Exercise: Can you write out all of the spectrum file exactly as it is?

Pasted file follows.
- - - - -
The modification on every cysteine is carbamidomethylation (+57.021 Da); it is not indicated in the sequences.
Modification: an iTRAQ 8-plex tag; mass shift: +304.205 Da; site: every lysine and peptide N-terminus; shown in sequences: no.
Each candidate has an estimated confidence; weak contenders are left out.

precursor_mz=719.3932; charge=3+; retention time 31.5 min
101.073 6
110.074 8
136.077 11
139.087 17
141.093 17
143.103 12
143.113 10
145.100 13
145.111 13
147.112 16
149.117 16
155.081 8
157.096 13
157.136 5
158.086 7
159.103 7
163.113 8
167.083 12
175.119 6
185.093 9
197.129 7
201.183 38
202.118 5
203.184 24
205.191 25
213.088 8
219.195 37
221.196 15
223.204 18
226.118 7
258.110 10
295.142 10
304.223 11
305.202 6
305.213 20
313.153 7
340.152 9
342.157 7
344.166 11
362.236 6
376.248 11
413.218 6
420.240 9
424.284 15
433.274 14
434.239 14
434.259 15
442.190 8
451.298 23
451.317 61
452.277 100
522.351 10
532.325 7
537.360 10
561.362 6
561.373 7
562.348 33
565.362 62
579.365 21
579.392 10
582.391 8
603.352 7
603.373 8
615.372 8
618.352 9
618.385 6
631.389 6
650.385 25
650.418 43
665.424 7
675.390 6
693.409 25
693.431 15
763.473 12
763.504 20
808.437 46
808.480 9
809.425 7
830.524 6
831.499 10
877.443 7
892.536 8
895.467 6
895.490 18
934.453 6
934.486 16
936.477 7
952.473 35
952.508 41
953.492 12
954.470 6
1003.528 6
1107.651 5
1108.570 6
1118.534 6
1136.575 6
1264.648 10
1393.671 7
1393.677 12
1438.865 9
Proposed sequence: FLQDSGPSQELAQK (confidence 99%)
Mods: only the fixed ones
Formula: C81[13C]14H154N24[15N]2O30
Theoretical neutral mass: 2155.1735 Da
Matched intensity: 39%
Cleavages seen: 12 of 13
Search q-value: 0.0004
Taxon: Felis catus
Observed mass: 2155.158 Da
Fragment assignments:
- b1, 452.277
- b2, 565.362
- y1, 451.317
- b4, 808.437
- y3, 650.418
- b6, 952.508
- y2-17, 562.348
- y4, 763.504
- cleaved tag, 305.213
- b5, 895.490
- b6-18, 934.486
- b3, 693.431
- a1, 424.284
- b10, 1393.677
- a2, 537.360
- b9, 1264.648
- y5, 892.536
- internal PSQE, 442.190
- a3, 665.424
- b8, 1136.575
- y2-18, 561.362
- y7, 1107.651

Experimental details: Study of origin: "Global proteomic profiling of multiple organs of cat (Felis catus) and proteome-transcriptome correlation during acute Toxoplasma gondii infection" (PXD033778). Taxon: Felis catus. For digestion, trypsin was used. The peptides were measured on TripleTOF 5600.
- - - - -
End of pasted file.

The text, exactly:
The modification on every cysteine is carbamidomethylation (+57.021 Da); it is not indicated in the sequences.
Modification: an iTRAQ 8-plex tag; mass shift: +304.205 Da; site: every lysine and peptide N-terminus; shown in sequences: no.
Each candidate has an estimated confidence; weak contenders are left out.

precursor_mz=719.3932; charge=3+; retention time 31.5 min
101.073 6
110.074 8
136.077 11
139.087 17
141.093 17
143.103 12
143.113 10
145.100 13
145.111 13
147.112 16
149.117 16
155.081 8
157.096 13
157.136 5
158.086 7
159.103 7
163.113 8
167.083 12
175.119 6
185.093 9
197.129 7
201.183 38
202.118 5
203.184 24
205.191 25
213.088 8
219.195 37
221.196 15
223.204 18
226.118 7
258.110 10
295.142 10
304.223 11
305.202 6
305.213 20
313.153 7
340.152 9
342.157 7
344.166 11
362.236 6
376.248 11
413.218 6
420.240 9
424.284 15
433.274 14
434.239 14
434.259 15
442.190 8
451.298 23
451.317 61
452.277 100
522.351 10
532.325 7
537.360 10
561.362 6
561.373 7
562.348 33
565.362 62
579.365 21
579.392 10
582.391 8
603.352 7
603.373 8
615.372 8
618.352 9
618.385 6
631.389 6
650.385 25
650.418 43
665.424 7
675.390 6
693.409 25
693.431 15
763.473 12
763.504 20
808.437 46
808.480 9
809.425 7
830.524 6
831.499 10
877.443 7
892.536 8
895.467 6
895.490 18
934.453 6
934.486 16
936.477 7
952.473 35
952.508 41
953.492 12
954.470 6
1003.528 6
1107.651 5
1108.570 6
1118.534 6
1136.575 6
1264.648 10
1393.671 7
1393.677 12
1438.865 9
Proposed sequence: FLQDSGPSQELAQK (confidence 99%)
Mods: only the fixed ones
Formula: C81[13C]14H154N24[15N]2O30
Theoretical neutral mass: 2155.1735 Da
Matched intensity: 39%
Cleavages seen: 12 of 13
Search q-value: 0.0004
Taxon: Felis catus
Observed mass: 2155.158 Da
Fragment assignments:
- b1, 452.277
- b2, 565.362
- y1, 451.317
- b4, 808.437
- y3, 650.418
- b6, 952.508
- y2-17, 562.348
- y4, 763.504
- cleaved tag, 305.213
- b5, 895.490
- b6-18, 934.486
- b3, 693.431
- a1, 424.284
- b10, 1393.677
- a2, 537.360
- b9, 1264.648
- y5, 892.536
- internal PSQE, 442.190
- a3, 665.424
- b8, 1136.575
- y2-18, 561.362
- y7, 1107.651

Experimental details: Study of origin: "Global proteomic profiling of multiple organs of cat (Felis catus) and proteome-transcriptome correlation during acute Toxoplasma gondii infection" (PXD033778). Taxon: Felis catus. For digestion, trypsin was used. The peptides were measured on TripleTOF 5600.